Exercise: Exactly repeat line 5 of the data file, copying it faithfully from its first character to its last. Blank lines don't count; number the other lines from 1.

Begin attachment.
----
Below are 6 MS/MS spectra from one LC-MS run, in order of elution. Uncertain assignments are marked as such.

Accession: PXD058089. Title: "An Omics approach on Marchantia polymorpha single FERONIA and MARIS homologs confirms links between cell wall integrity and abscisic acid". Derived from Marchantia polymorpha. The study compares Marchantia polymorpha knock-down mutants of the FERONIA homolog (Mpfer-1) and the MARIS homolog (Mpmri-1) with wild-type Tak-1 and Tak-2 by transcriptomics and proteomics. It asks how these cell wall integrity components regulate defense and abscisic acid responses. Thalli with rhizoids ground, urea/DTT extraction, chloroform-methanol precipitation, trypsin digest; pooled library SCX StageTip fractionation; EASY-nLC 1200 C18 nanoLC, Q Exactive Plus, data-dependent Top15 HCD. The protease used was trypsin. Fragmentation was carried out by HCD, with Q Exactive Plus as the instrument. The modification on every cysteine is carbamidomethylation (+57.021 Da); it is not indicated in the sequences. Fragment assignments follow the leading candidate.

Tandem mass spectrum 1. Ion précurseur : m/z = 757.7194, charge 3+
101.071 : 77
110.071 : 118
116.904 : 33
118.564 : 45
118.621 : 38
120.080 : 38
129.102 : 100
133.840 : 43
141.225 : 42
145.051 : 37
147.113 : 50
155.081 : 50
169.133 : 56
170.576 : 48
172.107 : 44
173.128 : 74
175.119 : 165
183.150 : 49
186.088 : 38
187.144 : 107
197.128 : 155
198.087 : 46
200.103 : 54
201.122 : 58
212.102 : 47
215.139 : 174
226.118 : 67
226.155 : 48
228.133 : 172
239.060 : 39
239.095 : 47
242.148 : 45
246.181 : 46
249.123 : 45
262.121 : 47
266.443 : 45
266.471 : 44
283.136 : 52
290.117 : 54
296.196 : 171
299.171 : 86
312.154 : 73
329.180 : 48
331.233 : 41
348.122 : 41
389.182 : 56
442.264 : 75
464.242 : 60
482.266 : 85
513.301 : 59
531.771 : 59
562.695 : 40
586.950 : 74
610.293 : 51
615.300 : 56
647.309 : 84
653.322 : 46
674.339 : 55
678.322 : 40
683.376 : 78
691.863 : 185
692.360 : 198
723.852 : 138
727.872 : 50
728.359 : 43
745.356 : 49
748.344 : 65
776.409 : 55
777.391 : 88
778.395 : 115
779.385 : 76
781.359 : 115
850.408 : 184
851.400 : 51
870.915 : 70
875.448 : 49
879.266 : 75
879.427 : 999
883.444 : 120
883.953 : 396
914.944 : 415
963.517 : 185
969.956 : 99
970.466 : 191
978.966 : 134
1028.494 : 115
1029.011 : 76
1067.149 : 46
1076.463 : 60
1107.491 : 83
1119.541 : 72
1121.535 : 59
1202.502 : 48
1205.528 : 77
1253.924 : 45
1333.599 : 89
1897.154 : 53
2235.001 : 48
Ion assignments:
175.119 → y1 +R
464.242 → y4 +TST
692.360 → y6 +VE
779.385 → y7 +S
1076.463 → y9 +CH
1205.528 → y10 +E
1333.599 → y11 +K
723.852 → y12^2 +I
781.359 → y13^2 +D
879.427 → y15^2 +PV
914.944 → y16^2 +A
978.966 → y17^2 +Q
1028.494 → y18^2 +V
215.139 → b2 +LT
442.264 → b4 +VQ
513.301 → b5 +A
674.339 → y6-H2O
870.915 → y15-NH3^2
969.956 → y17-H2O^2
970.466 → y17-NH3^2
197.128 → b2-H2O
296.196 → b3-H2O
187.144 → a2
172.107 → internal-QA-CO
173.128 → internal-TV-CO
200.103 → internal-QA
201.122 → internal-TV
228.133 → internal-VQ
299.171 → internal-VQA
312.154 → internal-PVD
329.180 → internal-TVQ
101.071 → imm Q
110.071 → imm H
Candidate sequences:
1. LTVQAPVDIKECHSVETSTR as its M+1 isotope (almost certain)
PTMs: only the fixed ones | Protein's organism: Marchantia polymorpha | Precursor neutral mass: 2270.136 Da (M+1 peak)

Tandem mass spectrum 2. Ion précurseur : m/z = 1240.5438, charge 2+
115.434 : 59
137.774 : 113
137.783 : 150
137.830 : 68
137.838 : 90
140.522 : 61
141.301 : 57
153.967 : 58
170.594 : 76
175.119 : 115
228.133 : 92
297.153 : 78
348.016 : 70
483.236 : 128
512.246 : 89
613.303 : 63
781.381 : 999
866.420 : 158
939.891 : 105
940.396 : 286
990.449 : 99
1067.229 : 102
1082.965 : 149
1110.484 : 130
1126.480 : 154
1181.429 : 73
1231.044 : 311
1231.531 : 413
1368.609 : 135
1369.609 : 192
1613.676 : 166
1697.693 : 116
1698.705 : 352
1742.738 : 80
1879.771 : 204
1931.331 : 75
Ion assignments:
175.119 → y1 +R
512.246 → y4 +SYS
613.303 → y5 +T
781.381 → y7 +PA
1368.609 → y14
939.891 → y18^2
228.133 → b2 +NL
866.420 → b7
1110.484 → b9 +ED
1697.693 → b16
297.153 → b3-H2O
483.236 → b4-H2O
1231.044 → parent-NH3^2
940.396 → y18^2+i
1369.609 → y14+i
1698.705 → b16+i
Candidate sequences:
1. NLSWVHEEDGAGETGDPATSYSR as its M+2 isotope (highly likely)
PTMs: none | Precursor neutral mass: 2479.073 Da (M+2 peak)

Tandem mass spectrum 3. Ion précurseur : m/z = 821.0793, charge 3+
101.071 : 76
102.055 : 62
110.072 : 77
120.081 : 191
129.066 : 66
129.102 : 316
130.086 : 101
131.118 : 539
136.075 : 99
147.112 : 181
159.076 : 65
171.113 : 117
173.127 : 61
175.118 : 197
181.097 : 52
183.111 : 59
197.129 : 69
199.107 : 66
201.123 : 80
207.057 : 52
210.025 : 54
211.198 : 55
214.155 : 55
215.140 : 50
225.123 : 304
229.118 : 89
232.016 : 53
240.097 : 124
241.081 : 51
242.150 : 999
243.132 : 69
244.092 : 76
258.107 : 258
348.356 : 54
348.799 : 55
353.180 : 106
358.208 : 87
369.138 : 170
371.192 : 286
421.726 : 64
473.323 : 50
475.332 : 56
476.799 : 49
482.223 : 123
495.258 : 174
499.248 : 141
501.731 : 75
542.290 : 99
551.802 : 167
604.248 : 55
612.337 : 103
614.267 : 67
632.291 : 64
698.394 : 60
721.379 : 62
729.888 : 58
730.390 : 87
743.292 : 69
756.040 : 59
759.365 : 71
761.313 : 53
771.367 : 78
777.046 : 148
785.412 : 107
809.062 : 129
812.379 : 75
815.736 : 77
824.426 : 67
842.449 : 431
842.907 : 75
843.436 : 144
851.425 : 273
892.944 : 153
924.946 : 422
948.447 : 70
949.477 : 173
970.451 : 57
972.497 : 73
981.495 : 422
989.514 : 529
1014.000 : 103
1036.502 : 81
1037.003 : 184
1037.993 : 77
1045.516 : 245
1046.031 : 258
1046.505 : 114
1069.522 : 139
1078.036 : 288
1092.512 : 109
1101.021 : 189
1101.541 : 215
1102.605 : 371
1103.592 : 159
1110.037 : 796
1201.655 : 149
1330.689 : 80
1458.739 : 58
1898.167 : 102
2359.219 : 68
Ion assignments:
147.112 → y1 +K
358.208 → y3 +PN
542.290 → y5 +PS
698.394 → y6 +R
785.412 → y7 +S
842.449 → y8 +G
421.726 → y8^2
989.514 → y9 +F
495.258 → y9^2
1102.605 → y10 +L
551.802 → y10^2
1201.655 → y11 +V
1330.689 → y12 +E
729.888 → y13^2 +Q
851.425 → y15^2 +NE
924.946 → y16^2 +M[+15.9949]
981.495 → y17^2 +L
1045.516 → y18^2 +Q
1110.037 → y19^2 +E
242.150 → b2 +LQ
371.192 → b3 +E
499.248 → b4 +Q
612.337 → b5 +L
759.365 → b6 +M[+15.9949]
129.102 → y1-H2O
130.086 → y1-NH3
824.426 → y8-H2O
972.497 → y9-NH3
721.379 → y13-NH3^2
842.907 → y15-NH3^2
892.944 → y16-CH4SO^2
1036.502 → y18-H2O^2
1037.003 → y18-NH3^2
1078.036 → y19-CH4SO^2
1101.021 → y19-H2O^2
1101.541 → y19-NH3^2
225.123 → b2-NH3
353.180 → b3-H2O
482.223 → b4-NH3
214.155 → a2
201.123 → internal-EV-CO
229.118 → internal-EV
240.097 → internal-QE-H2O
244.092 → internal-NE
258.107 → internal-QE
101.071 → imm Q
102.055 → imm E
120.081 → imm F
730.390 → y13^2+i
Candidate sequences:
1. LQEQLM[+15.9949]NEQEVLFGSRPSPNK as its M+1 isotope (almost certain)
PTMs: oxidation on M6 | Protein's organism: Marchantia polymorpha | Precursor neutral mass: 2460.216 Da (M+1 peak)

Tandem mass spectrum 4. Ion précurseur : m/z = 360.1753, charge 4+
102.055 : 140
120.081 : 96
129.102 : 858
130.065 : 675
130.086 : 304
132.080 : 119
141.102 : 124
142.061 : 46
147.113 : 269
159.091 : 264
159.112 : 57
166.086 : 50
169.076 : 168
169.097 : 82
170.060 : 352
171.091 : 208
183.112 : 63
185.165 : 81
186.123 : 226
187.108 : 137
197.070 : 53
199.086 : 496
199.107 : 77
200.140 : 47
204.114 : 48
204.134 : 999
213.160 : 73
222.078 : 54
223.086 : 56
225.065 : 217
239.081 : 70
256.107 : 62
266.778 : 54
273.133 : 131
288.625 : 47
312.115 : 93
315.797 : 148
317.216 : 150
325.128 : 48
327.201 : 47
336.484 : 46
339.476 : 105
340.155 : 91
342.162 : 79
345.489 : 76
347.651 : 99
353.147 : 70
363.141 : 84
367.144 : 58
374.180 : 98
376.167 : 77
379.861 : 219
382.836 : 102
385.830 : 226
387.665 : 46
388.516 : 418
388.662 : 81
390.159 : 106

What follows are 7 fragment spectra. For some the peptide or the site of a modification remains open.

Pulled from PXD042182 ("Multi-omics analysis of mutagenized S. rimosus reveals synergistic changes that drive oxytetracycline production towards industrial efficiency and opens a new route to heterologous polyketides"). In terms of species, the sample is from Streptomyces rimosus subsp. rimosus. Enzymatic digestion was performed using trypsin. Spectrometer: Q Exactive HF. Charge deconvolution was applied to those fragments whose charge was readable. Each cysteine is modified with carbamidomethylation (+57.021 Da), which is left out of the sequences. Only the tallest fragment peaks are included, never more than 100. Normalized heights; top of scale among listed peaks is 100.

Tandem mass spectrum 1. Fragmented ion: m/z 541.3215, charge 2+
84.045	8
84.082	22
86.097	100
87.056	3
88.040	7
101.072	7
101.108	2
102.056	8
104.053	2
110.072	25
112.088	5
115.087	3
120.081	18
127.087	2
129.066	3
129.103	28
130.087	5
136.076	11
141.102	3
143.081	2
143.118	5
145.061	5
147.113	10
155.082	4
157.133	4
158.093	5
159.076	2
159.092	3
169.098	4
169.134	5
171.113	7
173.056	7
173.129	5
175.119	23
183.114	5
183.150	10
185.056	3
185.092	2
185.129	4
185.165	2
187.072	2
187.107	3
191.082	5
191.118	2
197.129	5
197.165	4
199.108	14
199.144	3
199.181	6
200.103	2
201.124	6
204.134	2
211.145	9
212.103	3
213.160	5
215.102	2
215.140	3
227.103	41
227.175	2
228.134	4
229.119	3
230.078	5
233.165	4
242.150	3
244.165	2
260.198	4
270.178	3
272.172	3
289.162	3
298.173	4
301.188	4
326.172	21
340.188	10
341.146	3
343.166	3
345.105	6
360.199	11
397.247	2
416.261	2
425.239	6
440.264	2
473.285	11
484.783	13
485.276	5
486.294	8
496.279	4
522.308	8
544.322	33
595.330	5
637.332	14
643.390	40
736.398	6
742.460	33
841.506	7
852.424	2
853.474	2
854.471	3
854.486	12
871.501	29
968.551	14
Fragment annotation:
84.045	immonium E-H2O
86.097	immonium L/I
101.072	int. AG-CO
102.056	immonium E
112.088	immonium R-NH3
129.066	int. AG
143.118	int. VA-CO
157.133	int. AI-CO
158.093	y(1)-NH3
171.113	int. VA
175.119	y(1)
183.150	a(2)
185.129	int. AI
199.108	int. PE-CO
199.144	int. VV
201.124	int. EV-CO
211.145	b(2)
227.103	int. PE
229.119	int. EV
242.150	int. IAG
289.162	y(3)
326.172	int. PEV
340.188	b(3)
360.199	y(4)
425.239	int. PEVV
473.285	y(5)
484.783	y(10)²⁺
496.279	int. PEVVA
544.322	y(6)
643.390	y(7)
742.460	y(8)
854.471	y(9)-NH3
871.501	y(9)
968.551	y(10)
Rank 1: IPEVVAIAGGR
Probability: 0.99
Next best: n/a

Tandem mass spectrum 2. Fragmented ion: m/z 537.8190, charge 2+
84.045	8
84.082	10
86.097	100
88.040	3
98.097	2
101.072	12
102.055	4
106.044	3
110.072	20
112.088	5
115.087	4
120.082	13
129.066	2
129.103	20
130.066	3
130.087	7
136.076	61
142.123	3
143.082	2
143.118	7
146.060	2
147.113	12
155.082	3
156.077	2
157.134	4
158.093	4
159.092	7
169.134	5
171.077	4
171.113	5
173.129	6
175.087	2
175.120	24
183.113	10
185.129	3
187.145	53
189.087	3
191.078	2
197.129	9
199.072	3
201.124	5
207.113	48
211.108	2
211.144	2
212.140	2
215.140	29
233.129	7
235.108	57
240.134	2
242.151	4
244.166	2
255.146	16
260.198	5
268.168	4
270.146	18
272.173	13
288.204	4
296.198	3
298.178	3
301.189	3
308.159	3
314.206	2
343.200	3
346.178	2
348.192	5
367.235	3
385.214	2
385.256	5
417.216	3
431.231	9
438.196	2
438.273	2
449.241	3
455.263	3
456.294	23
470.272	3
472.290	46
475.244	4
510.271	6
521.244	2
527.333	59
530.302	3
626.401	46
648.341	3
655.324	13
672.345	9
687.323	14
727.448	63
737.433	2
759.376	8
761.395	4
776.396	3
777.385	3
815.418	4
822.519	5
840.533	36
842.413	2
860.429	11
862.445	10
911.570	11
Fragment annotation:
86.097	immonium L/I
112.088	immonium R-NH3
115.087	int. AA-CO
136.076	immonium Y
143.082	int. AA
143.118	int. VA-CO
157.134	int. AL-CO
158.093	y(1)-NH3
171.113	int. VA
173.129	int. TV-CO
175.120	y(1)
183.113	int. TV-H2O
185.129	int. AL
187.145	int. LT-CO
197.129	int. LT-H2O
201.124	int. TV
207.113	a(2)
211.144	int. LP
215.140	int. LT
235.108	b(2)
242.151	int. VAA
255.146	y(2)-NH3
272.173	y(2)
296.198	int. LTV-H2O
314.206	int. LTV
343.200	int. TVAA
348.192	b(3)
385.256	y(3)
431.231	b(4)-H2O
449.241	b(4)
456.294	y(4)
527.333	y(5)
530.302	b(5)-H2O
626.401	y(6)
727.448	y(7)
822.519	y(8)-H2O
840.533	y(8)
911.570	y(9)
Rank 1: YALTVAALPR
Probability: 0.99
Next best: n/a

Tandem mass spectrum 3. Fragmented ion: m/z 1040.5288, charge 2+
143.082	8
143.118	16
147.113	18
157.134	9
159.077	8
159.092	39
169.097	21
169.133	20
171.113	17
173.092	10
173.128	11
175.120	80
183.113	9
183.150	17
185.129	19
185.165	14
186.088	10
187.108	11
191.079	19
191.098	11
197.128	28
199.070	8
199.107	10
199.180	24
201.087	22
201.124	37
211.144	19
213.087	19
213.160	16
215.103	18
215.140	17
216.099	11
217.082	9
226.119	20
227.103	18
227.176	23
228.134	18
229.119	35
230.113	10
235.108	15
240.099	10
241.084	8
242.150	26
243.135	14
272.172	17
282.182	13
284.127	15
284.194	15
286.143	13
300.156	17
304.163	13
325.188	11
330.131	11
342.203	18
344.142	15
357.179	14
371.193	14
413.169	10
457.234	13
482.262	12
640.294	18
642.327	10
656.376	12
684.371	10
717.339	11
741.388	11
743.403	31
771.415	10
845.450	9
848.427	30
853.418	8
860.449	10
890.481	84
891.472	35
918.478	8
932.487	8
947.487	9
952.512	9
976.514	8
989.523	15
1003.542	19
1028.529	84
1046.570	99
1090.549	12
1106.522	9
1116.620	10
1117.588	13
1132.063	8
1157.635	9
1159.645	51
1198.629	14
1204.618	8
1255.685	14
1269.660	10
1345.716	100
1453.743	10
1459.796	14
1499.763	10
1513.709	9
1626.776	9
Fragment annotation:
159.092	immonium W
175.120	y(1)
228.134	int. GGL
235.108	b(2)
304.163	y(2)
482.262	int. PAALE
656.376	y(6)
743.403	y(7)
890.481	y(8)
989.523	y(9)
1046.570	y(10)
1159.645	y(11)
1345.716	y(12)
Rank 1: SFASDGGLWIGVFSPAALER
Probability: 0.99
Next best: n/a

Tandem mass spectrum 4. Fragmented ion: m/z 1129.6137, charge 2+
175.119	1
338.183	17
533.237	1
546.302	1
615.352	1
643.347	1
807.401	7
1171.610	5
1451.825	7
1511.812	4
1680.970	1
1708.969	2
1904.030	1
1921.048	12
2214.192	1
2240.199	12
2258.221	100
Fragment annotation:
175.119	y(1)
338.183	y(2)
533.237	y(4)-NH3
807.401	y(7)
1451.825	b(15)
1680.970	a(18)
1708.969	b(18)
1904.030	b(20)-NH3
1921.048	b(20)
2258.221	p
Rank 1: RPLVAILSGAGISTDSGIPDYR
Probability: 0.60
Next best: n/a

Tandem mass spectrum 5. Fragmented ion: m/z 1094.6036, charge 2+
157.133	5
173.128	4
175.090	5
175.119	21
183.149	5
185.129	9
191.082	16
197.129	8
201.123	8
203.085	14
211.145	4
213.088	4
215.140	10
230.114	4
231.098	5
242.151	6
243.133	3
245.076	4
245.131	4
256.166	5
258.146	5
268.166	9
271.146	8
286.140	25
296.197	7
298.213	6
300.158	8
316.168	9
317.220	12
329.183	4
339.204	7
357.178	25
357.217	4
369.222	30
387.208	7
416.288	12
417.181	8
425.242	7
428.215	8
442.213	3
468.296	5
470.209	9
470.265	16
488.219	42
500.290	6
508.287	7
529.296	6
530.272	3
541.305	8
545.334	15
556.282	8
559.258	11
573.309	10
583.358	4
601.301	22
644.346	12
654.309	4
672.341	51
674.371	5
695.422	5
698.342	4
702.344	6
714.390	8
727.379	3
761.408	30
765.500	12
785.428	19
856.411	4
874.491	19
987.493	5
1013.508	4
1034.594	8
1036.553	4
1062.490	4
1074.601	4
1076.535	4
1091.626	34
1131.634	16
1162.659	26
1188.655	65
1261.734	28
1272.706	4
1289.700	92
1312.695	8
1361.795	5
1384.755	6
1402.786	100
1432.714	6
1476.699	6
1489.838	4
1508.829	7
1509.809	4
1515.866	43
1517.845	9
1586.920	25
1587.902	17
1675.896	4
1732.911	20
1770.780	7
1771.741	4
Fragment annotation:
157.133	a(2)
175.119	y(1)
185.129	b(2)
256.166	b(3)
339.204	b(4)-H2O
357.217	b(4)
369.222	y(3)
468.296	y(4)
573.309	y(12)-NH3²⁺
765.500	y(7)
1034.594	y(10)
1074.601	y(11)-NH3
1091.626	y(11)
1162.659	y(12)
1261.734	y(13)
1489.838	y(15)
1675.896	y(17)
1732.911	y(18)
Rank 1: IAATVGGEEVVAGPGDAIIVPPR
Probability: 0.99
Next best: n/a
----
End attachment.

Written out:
110.071 : 118